“Time = Life. Therefore, waste your time and waste your life, or master your time and master your life.” – Alan Lakein
Burnout, low productivity, insomnia, and stress-related illnesses are nearing epidemic levels in the American workplace. Most admit that part of the problem is a lack of balance between work and personal life. But, is there such a thing as life/work balance? The idea of having a balanced life is actually more idealistic than it is practical. Instead, we should aim to lead healthy and fulfilling “counter-balanced” lives. In a counter-balanced life, the issue is not getting out of balance, but how long you stay there. You’ll have to accept that your life will be out of balance at times. As a high achiever, you can’t avoid those times when work or personal priorities require you to run fast and hot, compromising other aspects of your life. The key is to limit these periods of imbalance so that you don’t risk your health, your happiness, your sanity, or your performance.
In a counter-balanced life, you budget time for all of the vital areas of your life: work, family, health, and spiritual pursuits. For example, work assignments may require you to come in early and work late several days in a row. You may find it difficult to make time for your regular exercise routine during this work “fire drill.” An invigorating camping trip on the weekend with your family may help counter-balance out the hectic week.
Adopting the practice of counter-balance will help you stop beating yourself up when you don’t have a balanced day—or maybe even a balanced week. You’ll stop chasing the fantasy of perfect balance and start budgeting your
time to add counter-balance to your life.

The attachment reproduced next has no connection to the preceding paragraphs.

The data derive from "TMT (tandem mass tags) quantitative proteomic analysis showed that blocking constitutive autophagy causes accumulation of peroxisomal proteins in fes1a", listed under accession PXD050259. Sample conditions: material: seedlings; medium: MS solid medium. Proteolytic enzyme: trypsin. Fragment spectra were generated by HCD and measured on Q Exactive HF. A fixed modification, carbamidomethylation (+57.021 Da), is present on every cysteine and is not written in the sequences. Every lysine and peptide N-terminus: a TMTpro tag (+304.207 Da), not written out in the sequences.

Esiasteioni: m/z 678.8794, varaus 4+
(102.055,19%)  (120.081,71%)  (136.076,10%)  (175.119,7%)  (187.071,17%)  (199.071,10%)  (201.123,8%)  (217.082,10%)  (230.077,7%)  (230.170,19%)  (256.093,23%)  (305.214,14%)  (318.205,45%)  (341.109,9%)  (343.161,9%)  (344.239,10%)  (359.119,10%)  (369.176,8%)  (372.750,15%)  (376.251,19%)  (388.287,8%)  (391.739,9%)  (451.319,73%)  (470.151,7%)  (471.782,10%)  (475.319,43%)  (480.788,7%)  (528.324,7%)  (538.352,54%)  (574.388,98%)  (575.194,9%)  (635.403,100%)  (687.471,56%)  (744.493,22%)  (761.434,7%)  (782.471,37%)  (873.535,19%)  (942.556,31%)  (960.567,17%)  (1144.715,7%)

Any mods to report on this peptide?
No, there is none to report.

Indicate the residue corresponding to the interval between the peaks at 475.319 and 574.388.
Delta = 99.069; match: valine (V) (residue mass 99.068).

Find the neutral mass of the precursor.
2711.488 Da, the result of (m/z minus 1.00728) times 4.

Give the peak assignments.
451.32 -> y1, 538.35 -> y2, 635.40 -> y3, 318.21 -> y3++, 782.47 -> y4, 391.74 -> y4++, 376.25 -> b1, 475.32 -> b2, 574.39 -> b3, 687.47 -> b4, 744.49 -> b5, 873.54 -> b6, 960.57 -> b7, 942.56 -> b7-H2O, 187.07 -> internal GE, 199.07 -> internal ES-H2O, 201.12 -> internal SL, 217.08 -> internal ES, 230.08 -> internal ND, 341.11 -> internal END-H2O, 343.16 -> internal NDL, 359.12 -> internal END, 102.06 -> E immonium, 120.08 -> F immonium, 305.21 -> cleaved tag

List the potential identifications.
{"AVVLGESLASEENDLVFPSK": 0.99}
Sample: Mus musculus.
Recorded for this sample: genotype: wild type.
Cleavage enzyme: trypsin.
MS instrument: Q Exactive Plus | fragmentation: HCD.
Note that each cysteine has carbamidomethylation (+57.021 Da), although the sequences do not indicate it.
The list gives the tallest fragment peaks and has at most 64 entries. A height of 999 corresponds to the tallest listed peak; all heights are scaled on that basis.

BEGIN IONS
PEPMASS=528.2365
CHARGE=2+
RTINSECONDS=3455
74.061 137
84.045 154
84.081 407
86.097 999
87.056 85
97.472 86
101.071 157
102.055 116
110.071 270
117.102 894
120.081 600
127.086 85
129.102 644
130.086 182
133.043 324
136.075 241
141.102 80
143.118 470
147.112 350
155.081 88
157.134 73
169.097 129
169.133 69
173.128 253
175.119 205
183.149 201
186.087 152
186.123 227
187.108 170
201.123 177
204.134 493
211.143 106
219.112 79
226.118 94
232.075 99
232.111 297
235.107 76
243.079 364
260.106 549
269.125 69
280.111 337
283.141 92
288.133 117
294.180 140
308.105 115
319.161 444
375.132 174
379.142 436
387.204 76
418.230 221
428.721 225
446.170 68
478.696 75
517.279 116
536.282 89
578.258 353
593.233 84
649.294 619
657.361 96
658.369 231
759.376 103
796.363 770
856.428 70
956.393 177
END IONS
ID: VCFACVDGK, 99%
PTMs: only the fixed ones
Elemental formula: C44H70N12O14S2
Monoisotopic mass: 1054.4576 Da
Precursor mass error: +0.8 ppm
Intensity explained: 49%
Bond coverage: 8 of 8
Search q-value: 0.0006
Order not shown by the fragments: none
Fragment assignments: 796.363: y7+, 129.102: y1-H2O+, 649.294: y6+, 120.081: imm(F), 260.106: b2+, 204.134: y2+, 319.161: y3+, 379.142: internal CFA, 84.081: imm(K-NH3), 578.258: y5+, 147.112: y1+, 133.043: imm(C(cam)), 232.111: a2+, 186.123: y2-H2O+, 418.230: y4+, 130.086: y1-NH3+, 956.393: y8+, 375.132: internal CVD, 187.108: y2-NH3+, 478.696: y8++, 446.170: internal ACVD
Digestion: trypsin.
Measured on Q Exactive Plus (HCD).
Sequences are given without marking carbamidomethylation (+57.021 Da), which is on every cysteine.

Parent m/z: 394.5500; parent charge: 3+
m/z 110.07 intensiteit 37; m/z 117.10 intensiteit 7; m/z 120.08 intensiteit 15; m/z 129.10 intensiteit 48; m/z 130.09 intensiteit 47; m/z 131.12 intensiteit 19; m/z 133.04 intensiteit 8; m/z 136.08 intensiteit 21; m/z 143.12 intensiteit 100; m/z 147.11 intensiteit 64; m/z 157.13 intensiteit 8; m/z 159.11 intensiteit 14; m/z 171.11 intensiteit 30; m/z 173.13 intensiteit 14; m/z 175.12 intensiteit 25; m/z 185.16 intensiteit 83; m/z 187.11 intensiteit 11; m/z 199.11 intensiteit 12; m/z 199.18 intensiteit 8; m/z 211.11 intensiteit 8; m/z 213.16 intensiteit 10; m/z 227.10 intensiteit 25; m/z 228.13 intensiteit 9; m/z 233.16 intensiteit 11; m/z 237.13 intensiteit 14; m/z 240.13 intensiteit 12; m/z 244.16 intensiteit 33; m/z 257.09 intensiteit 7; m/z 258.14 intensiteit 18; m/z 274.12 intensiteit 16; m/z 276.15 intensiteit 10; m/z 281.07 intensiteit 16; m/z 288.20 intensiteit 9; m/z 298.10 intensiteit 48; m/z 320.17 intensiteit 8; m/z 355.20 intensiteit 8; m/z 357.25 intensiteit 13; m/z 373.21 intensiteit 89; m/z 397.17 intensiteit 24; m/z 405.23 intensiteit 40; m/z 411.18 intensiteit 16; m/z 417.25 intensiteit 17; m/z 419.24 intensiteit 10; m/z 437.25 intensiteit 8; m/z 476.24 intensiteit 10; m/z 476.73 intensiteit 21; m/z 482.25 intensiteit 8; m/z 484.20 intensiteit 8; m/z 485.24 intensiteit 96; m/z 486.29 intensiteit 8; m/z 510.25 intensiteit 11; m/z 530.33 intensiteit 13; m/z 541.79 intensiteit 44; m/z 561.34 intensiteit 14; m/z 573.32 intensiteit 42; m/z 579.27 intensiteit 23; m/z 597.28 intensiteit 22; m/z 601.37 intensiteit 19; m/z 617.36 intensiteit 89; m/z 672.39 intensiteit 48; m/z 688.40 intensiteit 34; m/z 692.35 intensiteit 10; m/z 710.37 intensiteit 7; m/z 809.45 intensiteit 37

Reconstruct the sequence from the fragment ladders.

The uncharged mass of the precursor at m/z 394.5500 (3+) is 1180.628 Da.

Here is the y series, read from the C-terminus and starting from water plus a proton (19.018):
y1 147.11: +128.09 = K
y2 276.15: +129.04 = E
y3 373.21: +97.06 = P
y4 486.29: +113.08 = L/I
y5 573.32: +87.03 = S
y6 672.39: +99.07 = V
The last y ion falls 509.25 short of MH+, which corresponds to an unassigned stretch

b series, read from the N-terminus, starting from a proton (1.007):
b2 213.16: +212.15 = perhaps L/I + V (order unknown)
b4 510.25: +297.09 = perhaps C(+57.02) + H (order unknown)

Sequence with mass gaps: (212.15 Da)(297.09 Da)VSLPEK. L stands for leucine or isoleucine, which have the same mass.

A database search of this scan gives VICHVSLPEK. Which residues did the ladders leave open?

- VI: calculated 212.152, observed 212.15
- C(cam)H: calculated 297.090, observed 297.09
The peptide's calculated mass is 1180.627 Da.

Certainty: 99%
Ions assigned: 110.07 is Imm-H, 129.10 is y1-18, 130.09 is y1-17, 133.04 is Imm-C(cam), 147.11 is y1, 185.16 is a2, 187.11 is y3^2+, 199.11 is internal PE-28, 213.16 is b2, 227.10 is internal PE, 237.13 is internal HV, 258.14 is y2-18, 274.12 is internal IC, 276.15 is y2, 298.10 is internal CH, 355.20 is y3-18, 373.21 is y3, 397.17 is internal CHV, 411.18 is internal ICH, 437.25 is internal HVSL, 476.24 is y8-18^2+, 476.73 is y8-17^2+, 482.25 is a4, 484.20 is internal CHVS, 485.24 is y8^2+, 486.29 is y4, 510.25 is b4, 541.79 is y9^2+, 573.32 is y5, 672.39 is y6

A key Keller Williams Realty cultural principle is best explained with the story of “The Big Rocks and the Jar.”
“The Big Rocks and the Jar”
After talking to his students about scheduling all their activities, a high school science teacher takes a large-mouth jar and places several large rocks in it. He then asks the class, “Is it full?” Unanimously, the class replies, “Yes!”
The teacher then takes a bucket of gravel and pours it into the jar. The small rocks settle into the spaces between the big rocks. He then asks the class, “Is the jar full, now?” Most of the students reply, “Yes.” Some were reluctant to agree a second time.
The teacher then produces a large can of sand and proceeds to pour it into the jar. The sand fills up the spaces between the gravel and the big rocks. For the third time, the teacher asks, “Is the jar full?”
Convinced nothing else could go into the jar, many of the students answer, “Yes.” Then the teacher brings out a pitcher of water and pours it into the jar. The water saturates the sand and encases the gravel and rocks. At this point the teacher asks the class, “What is the point of this demonstration?” One bright young student raises his hand and responds, “No matter how full our schedule is, we can always squeeze in more things to do.” “You might think that,” replies the teacher, “but the point is that unless you first place the big rocks into the jar, you are never going to get them in. The big rocks are the important things in your life…your family, your friends, and your personal growth. If you fill your life with small things, as demonstrated with the gravel, sand, and water, you will never have the time for your important things.”
Define Your Big Rocks
The Big Rocks story is really an exercise to help you visualize and appreciate how time can be eaten up by small pursuits (gravel, sand, and water), leaving no room for more important tasks and goals. Defining the most important things in your personal and business life—defining your Big Rocks——is a practical step towards a counter-balanced life.
Examples of Big Rocks
• Your family
• Your spiritual life
• A dream vacation to Europe
• KWU certification
• KW Profit Sharing
• Your office budget
• A charity organization
• $X annual personal income
What are your BIG ROCKS?